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A Cross-Species Approach to Understanding the Physiological Mechanisms Underlying Age-Related Hearing Loss

This is a past event.

This lecture is one of the 2023 Senior Vice Chancellor’s Research Seminar series.

Speaker

Aravind Parthasarathy, PhD

Assistant Professor of Communication Science and Disorders, School of Health and Rehabilitation Sciences; of Bioengineering, Swanson School of Engineering; and of Otolaryngology, School of Medicine

Topic

A Cross-Species Approach to Understanding the Physiological Mechanisms Underlying Age-Related Hearing Loss

Registration for the lecture is required to receive event instructions.

Topic Overview

Age-related hearing loss, defined as declines in the hearing thresholds, affects approximately 45 million adults over the age of 50 in the United States alone. Untreated hearing loss decreases quality of life and has also been associated with other age-related comorbidities, like cognitive impairment. However, assessing hearing thresholds alone fails to capture critical aspects of real-world hearing difficulties. At the auditory periphery, in addition to sensory loss that typically affects thresholds, there is a progressive loss of synapses between the inner hair cells and the auditory nerve that is undetected by threshold assessments, earning it the moniker of “hidden” hearing loss. In the central auditory pathway, peripheral deafferentation is accompanied by compensatory changes to various neural circuits. Thus, age-related hearing loss reflects a complex mixture of degeneration and neural compensation from cochlea to cortex, which affects aging listeners, who experience problems hearing in complex listening environments.

Parthasarathy’s talk will focus on studies aimed at diagnosing hidden hearing loss and understanding the central consequences of hidden hearing loss on neural coding of sounds. He will also discuss the effects of cochlear synapse loss on speech understanding using a closed-loop translational approach that combines studies in rodent models of hearing loss and human clinical populations. Using noninvasive, auditory-evoked potentials as the translational bridge, the Parthasarathy lab studies the functional aspects of age-related hearing loss with the goal of designing the next generation of objective neurophysiological biomarkers for assessing changes in hearing in the clinic.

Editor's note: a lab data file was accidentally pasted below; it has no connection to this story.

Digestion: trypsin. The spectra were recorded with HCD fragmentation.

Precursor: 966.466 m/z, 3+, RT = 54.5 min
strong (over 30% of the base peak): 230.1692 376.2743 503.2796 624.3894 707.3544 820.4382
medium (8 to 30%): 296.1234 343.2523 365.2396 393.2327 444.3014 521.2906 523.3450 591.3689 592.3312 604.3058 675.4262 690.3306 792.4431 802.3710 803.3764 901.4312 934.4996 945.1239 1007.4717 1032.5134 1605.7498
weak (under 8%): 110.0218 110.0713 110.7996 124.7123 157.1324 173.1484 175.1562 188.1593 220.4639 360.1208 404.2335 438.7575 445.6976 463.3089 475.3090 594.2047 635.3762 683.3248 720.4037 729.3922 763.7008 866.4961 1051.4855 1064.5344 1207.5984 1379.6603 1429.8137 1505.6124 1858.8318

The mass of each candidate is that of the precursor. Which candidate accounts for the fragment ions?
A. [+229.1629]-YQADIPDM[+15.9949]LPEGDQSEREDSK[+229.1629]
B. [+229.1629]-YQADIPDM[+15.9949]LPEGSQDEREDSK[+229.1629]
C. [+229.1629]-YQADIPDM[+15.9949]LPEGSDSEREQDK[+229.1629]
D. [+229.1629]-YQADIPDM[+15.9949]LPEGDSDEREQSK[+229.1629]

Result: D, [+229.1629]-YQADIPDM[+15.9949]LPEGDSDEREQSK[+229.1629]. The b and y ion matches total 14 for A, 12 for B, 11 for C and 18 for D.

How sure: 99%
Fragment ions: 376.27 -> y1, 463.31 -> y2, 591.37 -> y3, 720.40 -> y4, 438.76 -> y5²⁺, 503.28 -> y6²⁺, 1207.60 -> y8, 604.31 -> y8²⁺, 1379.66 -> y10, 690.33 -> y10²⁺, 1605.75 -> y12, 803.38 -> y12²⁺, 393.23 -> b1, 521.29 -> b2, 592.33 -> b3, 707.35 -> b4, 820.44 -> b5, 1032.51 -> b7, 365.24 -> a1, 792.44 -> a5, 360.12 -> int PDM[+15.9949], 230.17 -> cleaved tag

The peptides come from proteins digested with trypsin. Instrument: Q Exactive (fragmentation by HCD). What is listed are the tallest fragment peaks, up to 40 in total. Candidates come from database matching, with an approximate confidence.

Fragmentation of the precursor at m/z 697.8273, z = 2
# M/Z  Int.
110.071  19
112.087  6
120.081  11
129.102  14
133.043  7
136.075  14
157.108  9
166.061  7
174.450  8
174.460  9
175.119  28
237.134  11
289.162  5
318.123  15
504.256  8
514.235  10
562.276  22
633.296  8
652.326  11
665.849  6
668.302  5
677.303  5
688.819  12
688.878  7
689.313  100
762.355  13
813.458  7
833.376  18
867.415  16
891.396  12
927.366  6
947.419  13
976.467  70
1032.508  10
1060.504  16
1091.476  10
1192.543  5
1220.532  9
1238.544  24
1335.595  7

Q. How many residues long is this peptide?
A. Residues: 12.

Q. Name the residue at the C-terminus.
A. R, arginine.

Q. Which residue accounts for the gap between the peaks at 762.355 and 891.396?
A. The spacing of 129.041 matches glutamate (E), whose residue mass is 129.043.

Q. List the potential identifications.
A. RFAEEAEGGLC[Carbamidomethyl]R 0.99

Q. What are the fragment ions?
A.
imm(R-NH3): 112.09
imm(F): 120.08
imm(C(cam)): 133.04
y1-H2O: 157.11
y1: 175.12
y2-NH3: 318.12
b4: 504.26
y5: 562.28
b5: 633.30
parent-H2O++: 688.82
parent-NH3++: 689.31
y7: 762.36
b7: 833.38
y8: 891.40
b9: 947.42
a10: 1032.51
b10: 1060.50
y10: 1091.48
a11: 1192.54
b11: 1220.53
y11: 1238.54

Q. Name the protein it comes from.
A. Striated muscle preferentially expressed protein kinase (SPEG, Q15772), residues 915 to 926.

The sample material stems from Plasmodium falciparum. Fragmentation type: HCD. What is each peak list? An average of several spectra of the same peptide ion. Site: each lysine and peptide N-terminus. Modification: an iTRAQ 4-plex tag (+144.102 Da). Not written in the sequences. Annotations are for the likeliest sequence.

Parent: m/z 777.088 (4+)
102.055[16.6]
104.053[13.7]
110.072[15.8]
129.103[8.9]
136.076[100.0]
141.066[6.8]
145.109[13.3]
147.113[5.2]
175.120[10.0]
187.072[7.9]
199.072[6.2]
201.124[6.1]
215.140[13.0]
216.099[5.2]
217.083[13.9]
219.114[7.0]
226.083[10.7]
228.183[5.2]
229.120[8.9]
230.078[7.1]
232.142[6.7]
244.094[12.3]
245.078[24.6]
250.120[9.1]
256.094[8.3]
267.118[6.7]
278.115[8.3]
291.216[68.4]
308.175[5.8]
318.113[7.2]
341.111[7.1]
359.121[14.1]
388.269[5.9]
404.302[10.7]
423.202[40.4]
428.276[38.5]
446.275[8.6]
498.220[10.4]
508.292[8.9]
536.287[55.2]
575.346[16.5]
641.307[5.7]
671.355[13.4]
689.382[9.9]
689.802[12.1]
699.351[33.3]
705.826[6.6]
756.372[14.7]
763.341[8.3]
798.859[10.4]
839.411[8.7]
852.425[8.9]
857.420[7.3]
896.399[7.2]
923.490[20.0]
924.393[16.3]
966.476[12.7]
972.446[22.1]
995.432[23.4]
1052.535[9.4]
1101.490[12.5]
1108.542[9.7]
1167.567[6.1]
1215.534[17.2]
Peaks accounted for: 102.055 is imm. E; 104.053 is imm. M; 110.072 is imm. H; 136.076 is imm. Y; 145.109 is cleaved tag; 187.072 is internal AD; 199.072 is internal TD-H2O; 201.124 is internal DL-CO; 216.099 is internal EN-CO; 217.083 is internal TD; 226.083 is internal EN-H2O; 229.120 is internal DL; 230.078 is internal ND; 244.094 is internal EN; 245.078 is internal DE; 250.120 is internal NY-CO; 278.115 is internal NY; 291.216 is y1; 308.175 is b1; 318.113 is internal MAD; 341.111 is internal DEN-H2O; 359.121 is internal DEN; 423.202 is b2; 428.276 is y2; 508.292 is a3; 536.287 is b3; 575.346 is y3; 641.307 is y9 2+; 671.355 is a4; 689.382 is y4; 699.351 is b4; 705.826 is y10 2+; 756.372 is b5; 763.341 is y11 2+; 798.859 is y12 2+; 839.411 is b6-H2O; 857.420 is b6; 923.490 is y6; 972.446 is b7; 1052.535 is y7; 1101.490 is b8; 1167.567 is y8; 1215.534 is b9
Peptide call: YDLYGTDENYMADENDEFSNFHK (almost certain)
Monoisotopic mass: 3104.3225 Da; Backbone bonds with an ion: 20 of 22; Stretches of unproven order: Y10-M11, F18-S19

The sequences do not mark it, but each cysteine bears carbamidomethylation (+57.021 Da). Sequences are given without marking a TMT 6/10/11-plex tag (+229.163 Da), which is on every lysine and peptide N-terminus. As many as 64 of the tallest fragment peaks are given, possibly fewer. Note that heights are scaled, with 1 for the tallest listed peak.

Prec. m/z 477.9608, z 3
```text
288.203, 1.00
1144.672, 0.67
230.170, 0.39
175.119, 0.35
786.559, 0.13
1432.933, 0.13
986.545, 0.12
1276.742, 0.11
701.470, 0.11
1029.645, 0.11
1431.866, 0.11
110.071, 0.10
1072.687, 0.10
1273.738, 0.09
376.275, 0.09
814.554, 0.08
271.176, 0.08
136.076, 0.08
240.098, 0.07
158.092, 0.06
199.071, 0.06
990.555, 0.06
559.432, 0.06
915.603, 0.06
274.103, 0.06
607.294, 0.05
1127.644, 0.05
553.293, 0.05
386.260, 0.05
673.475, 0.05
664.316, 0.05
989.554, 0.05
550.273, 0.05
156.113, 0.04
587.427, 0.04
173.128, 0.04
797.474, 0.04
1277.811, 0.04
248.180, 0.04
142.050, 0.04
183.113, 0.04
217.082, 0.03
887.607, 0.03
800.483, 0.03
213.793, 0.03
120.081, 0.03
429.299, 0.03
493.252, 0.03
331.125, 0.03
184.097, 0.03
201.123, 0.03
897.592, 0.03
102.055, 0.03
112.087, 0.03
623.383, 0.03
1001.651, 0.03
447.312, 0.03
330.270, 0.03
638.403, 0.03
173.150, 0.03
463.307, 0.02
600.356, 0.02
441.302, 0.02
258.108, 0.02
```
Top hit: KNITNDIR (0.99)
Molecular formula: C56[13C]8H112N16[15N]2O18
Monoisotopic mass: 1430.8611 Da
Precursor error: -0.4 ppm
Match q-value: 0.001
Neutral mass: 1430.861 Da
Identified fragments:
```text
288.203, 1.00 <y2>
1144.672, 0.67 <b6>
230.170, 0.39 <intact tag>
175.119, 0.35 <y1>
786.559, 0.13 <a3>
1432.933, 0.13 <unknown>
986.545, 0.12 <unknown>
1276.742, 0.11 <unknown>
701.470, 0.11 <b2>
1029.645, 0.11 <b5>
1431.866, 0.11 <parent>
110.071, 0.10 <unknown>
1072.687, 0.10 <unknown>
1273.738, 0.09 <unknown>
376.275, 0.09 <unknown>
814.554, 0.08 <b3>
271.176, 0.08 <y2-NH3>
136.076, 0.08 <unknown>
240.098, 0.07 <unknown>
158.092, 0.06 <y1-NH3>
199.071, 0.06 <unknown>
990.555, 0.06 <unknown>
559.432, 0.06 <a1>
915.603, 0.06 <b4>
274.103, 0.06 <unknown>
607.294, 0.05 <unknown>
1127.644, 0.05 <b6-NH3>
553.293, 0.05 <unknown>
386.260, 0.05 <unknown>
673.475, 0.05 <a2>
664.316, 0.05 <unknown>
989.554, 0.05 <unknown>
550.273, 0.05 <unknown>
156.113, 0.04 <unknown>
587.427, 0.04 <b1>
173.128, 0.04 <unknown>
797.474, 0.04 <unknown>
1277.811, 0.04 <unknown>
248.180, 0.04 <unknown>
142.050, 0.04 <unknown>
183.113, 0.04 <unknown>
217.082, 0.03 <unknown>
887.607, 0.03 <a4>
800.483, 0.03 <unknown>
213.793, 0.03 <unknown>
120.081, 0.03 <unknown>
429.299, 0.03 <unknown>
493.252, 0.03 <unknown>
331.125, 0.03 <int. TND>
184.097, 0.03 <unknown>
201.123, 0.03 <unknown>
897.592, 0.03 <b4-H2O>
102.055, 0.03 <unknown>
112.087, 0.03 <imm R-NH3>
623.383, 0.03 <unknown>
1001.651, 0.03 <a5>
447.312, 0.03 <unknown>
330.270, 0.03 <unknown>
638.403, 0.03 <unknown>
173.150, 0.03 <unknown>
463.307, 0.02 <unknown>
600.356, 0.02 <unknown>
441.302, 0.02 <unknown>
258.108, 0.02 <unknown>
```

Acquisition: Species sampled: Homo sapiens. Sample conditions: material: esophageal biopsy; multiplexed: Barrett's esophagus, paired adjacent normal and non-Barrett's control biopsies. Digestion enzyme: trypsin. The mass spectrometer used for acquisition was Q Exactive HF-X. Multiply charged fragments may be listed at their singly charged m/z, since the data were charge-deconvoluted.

Friday, December 15 at 12:00 p.m. to 1:00 p.m.

Virtual Event

A Cross-Species Approach to Understanding the Physiological Mechanisms Underlying Age-Related Hearing Loss

This lecture is one of the 2023 Senior Vice Chancellor’s Research Seminar series.

Speaker

Aravind Parthasarathy, PhD

Assistant Professor of Communication Science and Disorders, School of Health and Rehabilitation Sciences; of Bioengineering, Swanson School of Engineering; and of Otolaryngology, School of Medicine

Topic

A Cross-Species Approach to Understanding the Physiological Mechanisms Underlying Age-Related Hearing Loss

Registration for the lecture is required to receive event instructions.

Topic Overview

Age-related hearing loss, defined as declines in the hearing thresholds, affects approximately 45 million adults over the age of 50 in the United States alone. Untreated hearing loss decreases quality of life and has also been associated with other age-related comorbidities, like cognitive impairment. However, assessing hearing thresholds alone fails to capture critical aspects of real-world hearing difficulties. At the auditory periphery, in addition to sensory loss that typically affects thresholds, there is a progressive loss of synapses between the inner hair cells and the auditory nerve that is undetected by threshold assessments, earning it the moniker of “hidden” hearing loss. In the central auditory pathway, peripheral deafferentation is accompanied by compensatory changes to various neural circuits. Thus, age-related hearing loss reflects a complex mixture of degeneration and neural compensation from cochlea to cortex, which affects aging listeners, who experience problems hearing in complex listening environments.

Parthasarathy’s talk will focus on studies aimed at diagnosing hidden hearing loss and understanding the central consequences of hidden hearing loss on neural coding of sounds. He will also discuss the effects of cochlear synapse loss on speech understanding using a closed-loop translational approach that combines studies in rodent models of hearing loss and human clinical populations. Using noninvasive, auditory-evoked potentials as the translational bridge, the Parthasarathy lab studies the functional aspects of age-related hearing loss with the goal of designing the next generation of objective neurophysiological biomarkers for assessing changes in hearing in the clinic.

Friday, December 15 at 12:00 p.m. to 1:00 p.m.

Virtual Event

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